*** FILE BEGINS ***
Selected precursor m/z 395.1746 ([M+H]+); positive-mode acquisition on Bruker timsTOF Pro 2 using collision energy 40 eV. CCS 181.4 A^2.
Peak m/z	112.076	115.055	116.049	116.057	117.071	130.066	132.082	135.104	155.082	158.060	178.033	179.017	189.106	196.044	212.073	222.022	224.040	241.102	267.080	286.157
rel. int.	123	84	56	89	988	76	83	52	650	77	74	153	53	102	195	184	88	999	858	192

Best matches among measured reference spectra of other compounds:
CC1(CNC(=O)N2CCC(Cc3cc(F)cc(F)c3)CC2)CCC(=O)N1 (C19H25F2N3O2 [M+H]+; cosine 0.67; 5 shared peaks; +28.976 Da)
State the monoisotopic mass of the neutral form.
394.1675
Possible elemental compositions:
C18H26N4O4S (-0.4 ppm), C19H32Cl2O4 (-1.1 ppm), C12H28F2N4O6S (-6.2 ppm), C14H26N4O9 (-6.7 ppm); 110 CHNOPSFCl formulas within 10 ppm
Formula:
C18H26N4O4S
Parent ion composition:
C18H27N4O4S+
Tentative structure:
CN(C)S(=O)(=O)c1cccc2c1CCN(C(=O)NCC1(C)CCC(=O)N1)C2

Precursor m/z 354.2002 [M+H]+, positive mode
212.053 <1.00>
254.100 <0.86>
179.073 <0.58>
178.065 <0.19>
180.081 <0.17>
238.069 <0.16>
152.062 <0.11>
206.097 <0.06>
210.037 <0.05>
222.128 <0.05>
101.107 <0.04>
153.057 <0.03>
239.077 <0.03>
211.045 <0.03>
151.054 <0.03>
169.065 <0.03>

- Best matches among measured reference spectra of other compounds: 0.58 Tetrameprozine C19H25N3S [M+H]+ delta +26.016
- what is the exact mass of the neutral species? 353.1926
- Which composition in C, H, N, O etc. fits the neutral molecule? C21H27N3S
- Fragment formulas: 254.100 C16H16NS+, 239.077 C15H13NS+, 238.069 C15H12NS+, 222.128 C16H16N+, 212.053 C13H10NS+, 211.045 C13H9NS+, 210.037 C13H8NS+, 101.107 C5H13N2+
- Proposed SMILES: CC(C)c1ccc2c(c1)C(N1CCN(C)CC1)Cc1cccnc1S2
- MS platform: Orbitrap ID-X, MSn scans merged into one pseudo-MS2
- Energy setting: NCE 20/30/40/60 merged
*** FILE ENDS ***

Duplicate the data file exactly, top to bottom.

Selected precursor m/z 395.1746 ([M+H]+); positive-mode acquisition on Bruker timsTOF Pro 2 using collision energy 40 eV. CCS 181.4 A^2.
Peak m/z	112.076	115.055	116.049	116.057	117.071	130.066	132.082	135.104	155.082	158.060	178.033	179.017	189.106	196.044	212.073	222.022	224.040	241.102	267.080	286.157
rel. int.	123	84	56	89	988	76	83	52	650	77	74	153	53	102	195	184	88	999	858	192

Best matches among measured reference spectra of other compounds:
CC1(CNC(=O)N2CCC(Cc3cc(F)cc(F)c3)CC2)CCC(=O)N1 (C19H25F2N3O2 [M+H]+; cosine 0.67; 5 shared peaks; +28.976 Da)
State the monoisotopic mass of the neutral form.
394.1675
Possible elemental compositions:
C18H26N4O4S (-0.4 ppm), C19H32Cl2O4 (-1.1 ppm), C12H28F2N4O6S (-6.2 ppm), C14H26N4O9 (-6.7 ppm); 110 CHNOPSFCl formulas within 10 ppm
Formula:
C18H26N4O4S
Parent ion composition:
C18H27N4O4S+
Tentative structure:
CN(C)S(=O)(=O)c1cccc2c1CCN(C(=O)NCC1(C)CCC(=O)N1)C2

Precursor m/z 354.2002 [M+H]+, positive mode
212.053 <1.00>
254.100 <0.86>
179.073 <0.58>
178.065 <0.19>
180.081 <0.17>
238.069 <0.16>
152.062 <0.11>
206.097 <0.06>
210.037 <0.05>
222.128 <0.05>
101.107 <0.04>
153.057 <0.03>
239.077 <0.03>
211.045 <0.03>
151.054 <0.03>
169.065 <0.03>

- Best matches among measured reference spectra of other compounds: 0.58 Tetrameprozine C19H25N3S [M+H]+ delta +26.016
- what is the exact mass of the neutral species? 353.1926
- Which composition in C, H, N, O etc. fits the neutral molecule? C21H27N3S
- Fragment formulas: 254.100 C16H16NS+, 239.077 C15H13NS+, 238.069 C15H12NS+, 222.128 C16H16N+, 212.053 C13H10NS+, 211.045 C13H9NS+, 210.037 C13H8NS+, 101.107 C5H13N2+
- Proposed SMILES: CC(C)c1ccc2c(c1)C(N1CCN(C)CC1)Cc1cccnc1S2
- MS platform: Orbitrap ID-X, MSn scans merged into one pseudo-MS2
- Energy setting: NCE 20/30/40/60 merged